Some 43% of those surveyed now support the law, while 45% oppose it, the poll found. Last months 50% supported it while 35% were opposed.
Despite the change, the poll found health care is not an important election issue:
Registered voters remain split in three roughly equally-sized groups: voters likely to oppose a candidate who supported the law; those likely to support a candidate who backed the law, and those who say their vote won't be affected one way or the other.
Republicans respond that the "enthusiasm gap" in their favor, the likelihood of Republicans to be more enthusiastic about voting this year than Democrats, means the issue will play well for them.
This is borne out by the poll:
Republicans have an edge in intensity: 62 percent feel "very" unfavorably toward the bill, compared to 33% of Democrats who feel "very" favorably, according to the poll.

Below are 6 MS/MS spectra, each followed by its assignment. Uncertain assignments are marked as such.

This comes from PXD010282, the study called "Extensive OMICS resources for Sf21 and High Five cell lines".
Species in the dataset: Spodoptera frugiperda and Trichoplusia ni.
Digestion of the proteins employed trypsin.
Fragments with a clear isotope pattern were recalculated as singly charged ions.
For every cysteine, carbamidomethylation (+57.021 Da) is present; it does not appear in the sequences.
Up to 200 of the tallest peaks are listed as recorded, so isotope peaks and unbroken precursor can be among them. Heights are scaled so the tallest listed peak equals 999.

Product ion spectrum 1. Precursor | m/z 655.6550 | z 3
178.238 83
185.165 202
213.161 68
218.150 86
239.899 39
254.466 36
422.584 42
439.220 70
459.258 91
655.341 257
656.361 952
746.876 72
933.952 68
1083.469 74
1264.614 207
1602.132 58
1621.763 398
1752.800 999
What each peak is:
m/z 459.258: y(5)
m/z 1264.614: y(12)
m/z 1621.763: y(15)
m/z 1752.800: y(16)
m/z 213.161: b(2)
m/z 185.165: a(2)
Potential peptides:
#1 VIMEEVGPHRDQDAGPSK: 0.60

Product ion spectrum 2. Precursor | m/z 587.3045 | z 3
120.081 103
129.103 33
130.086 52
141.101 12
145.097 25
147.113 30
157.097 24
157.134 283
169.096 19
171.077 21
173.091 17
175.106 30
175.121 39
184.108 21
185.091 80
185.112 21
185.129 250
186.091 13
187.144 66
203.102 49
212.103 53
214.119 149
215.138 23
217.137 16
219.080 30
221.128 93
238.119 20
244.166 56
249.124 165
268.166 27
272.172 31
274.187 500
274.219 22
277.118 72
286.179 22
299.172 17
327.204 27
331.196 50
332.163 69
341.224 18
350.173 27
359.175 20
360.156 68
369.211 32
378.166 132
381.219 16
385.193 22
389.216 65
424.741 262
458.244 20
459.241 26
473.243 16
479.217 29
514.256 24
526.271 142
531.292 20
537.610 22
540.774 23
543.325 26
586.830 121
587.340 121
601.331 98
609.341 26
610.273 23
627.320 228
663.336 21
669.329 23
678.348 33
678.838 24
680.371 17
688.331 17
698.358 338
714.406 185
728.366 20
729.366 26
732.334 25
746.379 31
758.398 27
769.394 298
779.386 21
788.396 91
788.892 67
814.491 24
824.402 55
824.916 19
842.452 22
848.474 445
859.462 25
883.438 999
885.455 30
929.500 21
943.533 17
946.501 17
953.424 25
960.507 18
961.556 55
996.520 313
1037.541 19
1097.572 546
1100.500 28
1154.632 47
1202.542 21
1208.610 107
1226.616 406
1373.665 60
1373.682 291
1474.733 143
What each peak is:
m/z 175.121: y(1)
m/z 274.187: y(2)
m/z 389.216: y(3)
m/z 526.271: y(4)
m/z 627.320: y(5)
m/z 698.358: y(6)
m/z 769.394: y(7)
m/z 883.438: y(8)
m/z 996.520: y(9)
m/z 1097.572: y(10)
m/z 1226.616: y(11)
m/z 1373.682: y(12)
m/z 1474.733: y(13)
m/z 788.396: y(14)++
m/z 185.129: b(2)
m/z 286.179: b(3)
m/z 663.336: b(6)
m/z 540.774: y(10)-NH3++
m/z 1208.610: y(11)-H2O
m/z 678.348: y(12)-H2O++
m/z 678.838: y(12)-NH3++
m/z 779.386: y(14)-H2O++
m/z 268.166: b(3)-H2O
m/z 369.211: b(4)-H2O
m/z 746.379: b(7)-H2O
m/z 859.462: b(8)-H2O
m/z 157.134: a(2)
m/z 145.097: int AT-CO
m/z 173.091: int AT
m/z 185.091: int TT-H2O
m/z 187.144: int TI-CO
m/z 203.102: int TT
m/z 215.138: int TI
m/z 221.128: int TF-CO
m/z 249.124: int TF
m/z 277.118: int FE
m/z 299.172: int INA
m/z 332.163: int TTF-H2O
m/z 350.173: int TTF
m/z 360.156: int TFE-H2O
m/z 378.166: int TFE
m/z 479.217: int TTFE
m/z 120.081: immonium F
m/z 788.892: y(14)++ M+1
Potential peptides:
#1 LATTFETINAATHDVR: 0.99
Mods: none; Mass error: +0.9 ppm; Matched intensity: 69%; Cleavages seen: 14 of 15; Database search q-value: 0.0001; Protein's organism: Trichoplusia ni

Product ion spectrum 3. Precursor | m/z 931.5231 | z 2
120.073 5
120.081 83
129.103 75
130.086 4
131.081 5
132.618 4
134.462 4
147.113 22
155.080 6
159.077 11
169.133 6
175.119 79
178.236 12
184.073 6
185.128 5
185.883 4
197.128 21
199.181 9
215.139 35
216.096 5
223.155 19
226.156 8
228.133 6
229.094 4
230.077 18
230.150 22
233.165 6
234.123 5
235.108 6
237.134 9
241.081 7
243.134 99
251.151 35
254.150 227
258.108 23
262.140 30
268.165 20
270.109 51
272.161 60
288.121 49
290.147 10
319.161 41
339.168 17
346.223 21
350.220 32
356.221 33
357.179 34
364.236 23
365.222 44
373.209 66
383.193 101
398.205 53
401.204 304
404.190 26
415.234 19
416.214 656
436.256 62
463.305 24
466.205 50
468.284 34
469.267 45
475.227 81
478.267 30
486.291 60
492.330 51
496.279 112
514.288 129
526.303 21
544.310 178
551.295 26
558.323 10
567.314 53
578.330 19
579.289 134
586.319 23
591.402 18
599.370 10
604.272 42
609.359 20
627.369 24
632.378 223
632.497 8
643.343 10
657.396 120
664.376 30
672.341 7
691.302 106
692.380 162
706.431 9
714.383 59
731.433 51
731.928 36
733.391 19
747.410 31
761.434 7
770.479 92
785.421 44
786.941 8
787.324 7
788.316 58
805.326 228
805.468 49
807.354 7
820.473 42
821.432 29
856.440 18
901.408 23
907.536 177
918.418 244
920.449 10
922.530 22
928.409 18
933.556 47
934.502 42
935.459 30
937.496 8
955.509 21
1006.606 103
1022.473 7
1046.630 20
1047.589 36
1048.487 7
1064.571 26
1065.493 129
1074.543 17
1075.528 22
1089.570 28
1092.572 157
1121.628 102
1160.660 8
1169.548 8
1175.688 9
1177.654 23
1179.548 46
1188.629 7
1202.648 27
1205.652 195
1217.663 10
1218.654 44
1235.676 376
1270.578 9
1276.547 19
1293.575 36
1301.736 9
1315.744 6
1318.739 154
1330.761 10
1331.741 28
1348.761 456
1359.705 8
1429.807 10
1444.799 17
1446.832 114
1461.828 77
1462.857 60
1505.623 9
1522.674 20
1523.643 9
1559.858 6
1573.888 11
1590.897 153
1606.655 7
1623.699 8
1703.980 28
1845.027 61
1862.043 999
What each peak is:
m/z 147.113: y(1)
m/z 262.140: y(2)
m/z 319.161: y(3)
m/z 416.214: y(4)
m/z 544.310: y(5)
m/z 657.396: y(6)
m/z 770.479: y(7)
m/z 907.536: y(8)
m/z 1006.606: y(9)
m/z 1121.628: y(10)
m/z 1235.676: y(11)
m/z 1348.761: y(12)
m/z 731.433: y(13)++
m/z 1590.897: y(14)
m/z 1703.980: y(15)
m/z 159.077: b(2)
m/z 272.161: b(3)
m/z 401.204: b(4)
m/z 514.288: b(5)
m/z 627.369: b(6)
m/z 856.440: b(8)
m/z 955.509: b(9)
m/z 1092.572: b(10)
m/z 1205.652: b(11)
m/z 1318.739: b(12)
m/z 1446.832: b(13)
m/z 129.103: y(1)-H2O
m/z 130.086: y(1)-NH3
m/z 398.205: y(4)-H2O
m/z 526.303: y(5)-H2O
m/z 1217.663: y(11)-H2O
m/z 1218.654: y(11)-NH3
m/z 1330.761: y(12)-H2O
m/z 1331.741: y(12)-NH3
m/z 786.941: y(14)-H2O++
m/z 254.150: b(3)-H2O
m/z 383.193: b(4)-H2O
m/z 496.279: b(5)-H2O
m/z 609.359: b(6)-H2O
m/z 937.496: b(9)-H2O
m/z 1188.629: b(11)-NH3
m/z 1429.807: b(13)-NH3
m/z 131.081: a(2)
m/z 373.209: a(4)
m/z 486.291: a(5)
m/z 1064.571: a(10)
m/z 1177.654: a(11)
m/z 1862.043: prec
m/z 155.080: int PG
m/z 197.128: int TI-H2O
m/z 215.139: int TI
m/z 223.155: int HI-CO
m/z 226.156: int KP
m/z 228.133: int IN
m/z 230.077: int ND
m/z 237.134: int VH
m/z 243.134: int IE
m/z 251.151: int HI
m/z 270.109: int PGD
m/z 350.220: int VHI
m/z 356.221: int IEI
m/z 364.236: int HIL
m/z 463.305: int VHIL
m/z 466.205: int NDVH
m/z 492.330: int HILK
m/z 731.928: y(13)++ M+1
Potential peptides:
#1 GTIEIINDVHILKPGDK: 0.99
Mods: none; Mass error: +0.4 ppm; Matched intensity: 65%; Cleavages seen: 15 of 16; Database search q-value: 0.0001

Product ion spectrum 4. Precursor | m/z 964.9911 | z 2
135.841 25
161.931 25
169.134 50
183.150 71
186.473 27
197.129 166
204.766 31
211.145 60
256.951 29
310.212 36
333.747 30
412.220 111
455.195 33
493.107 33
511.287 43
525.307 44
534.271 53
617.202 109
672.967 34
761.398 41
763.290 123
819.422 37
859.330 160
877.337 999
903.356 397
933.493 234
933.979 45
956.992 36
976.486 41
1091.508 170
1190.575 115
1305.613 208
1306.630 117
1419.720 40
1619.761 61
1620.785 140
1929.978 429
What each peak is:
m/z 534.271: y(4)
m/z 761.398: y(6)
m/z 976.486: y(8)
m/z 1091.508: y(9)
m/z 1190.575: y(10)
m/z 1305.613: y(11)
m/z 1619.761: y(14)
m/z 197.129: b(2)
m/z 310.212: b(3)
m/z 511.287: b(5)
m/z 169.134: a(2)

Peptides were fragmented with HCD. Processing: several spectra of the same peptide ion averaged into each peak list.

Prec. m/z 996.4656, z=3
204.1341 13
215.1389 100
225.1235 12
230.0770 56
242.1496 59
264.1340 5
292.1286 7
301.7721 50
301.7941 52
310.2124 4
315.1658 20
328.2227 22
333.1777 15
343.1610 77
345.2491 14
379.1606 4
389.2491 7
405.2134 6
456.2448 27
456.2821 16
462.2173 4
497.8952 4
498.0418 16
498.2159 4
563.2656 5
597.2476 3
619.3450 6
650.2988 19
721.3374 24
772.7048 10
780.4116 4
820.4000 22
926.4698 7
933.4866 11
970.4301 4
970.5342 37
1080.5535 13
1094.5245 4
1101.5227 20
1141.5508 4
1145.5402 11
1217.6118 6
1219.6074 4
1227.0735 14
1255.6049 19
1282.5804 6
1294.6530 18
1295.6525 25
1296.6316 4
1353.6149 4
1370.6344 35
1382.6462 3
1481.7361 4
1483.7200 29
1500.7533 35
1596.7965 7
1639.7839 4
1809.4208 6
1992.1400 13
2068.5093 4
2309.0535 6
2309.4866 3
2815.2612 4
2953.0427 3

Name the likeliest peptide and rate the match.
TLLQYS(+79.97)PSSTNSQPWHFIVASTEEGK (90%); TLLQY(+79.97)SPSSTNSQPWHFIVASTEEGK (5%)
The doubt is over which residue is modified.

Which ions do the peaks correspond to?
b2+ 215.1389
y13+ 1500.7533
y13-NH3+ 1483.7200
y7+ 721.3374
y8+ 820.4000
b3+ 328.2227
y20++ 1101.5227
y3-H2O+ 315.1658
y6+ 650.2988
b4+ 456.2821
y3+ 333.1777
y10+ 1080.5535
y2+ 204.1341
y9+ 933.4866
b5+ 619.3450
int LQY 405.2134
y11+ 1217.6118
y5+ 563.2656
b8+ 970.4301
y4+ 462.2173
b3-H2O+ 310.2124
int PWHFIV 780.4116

The poll was taken August 16-22, among a representative sample of 1,203 adults, most of whom said they were registered to vote. The margin of error is plus-or-minus 3%, slightly higher when subgroups are reported.
In a separate story, a Democratic Congressman who supports the law in Virginia said the tone in his town hall meetings has shifted, with fewer questions about principles and more questions about details. "Health care is not going to get you," concluded Rep. Gerry Connolly.
But the economy might.